Re: [Cfrg] revised requirements for new curves

"Paterson, Kenny" <> Wed, 10 September 2014 10:15 UTC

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From: "Paterson, Kenny" <>
To: Adam Langley <>, "" <>
Thread-Topic: [Cfrg] revised requirements for new curves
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Subject: Re: [Cfrg] revised requirements for new curves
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Thanks for interrupting your holiday to participate in this discussion.

On 09/09/2014 21:23, "Adam Langley" <> wrote:

>(I'm commenting with my Google hat on. I'm on vacation at the moment
>and haven't circulated this around internally but I believe that this
>reflects our position. Where I'm less sure I've used "I".)
>> SE5. Required: each set of curve parameters should be generated by a
>> well-defined procedure that allows only a limited and quantified amount
>> flexibility. If the selected procedure involves the choice of an initial
>> seed, then the seed will be selected by multiple independent parties
>> a procedure having the property that no collusion of all but one or
>> of the parties can exert any control over the chosen seed. [RC]
>Although flexibility should be eliminated where possible, we believe
>that forgoing sensible optimisations because of a fear that someone
>might know a magic attack on a subset of curves and might be guiding
>the selection them that would be a mistake. We are not looking for a
>replacement for P-256 because we seriously worry that the NSA
>backdoored it. We're looking for a replacement because we think that
>we can get something much faster and simpler.
>Past a point, constraining the curve based on that fear isn't valuable to

It's good to get Google's view on what is the main driver for this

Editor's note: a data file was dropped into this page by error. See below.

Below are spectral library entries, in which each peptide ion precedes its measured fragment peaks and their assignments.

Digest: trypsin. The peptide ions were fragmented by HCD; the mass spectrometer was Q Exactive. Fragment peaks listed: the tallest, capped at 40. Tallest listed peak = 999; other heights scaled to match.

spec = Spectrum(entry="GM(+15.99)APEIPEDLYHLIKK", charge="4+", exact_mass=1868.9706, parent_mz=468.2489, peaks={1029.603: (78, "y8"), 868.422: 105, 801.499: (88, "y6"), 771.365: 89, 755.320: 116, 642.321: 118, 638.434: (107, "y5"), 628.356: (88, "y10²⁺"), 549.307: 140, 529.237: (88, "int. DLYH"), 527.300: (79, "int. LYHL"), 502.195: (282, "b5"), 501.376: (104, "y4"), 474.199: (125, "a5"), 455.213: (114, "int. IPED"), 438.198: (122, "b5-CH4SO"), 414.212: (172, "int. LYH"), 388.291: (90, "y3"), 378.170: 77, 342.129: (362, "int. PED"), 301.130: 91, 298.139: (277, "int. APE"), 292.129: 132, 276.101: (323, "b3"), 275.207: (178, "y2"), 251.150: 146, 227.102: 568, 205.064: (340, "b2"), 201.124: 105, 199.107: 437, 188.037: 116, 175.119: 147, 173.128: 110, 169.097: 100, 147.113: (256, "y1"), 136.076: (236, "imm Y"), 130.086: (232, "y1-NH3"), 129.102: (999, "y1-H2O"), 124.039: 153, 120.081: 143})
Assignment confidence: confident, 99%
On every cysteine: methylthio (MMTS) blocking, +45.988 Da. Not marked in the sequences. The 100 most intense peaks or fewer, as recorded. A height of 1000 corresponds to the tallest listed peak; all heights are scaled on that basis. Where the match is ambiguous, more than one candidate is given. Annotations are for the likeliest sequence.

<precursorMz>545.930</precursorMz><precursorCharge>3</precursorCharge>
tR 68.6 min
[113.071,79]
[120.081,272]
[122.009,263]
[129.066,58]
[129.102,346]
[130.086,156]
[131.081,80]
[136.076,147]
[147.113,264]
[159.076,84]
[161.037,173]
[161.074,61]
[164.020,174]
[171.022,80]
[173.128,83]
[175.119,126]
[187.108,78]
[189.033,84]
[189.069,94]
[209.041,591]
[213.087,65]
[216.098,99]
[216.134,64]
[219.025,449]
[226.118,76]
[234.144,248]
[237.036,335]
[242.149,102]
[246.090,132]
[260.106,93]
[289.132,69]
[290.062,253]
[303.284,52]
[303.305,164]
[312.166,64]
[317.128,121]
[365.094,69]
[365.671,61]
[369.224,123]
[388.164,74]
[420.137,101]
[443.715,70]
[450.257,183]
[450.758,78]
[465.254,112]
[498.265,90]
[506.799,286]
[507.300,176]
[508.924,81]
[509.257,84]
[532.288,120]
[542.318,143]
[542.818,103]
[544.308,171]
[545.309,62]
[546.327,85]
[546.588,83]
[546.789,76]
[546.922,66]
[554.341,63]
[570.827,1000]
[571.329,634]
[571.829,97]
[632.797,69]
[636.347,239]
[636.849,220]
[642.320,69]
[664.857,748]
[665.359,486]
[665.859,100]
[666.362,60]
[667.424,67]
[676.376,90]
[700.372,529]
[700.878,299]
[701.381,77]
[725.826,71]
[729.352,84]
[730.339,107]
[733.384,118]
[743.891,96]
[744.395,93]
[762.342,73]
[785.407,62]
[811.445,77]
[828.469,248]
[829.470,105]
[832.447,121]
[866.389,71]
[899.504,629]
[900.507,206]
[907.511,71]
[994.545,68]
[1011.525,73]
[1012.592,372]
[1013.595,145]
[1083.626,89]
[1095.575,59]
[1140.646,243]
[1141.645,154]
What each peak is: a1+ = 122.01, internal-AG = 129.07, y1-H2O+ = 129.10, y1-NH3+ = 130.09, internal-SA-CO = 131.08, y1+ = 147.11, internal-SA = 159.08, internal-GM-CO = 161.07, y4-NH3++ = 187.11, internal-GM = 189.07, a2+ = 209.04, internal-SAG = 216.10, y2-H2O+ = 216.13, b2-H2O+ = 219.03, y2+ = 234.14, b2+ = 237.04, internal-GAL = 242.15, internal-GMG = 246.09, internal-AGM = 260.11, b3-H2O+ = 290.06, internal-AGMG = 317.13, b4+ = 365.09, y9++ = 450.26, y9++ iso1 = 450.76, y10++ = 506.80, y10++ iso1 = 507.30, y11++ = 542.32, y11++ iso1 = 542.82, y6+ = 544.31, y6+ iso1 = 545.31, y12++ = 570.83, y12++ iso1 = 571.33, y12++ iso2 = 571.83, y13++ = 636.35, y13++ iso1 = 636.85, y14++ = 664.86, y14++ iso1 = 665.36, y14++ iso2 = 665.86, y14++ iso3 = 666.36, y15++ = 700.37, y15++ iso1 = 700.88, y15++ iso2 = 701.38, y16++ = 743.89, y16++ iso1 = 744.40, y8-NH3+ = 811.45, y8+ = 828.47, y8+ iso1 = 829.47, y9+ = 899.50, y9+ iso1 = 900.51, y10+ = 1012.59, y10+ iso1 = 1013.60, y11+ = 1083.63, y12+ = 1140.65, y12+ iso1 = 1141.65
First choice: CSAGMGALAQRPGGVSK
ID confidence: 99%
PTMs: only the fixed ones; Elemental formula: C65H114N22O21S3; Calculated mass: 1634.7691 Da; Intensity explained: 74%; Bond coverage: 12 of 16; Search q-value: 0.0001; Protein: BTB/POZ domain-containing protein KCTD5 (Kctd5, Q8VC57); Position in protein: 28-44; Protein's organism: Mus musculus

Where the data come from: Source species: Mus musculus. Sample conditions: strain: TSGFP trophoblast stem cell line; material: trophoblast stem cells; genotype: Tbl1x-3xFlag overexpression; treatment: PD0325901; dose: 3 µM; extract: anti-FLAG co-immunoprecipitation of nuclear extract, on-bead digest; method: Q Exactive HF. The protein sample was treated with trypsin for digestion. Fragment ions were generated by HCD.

>> SE6. Required: the selected curves should provide levels of security
>> match to a good approximation 128-bit, 192-bit and 256-bit security
>> levels, as these levels are currently commonly understood in the wider
>> security community. [NC]
>We don't want three curves. I'm not completely convinced that we even
>want two, but two is plausible. For symmetric primitives, matching
>powers of two makes sense because it fits well with software
>implementation. For curves that motivation is much weaker.

Should we infer, then, that Google would prefer at most a single curve at
each security level (rather than, say, two)?

>Above the 120ish bit level one is no longer fighting stronger
>attackers, but hedging against a breakthrough (but not too much of
>one). Matching 192 or 256 bit security levels is a *misunderstanding*
>in the wider community, and is thus of the lowest priority.
>> IP2. Desired: securely, simply and efficiently implementable world-wide
>> a patent-free manner. [RC]
>This is probably a requirement for us, unless the "royalty-free" was
>legally strong, didn't include registration etc. I cannot specify
>exactly what we would require in that case because it's not my area.


>> IN2. Required: minimise work needed to generate suitable OBJECT
>> IDENTIFIERs for Subject Public Key Information Fields, as defined in RFC
>> 5480 (PKIX). [C]
>I don't think that I understand what this means, or rather, I can't
>imagine how a curve could fail it. By having a name so long that it
>caused tooling problems perhaps?

William Whyte pointed out more or less the same thing. This was intended
more as a placeholder to remind us that we will have some PKIX work to do,
and as a contrast to the starting requirements (from David McGrew) which
looked more onerous (to me) at first. Some rewording of this requirement
would clearly be helpful.

>> IN2. Desired: usable with minimal changes to existing IETF RFCs for CMS,
>> SSH, IKE, IKEv2, Kerberos PKINIT. [RC]
>The cost of making a change in these systems is largely fixed. I think
>that trading off too much to make the change smaller is often a false
>economy. If the thinking here was to try and reuse ECDSA with new
>curves for reasons of easy of patching then I think that would be an
>example of such a false economy.

Thanks for sharing this perspective. My feeling is that a bit more work is
needed (possibly by me, but maybe others already did it) to dig into these
RFCs and see what work would be implied with different levels of change to
curves and algorithms.

Enjoy the rest of your holiday,



>Adam Langley
>Cfrg mailing list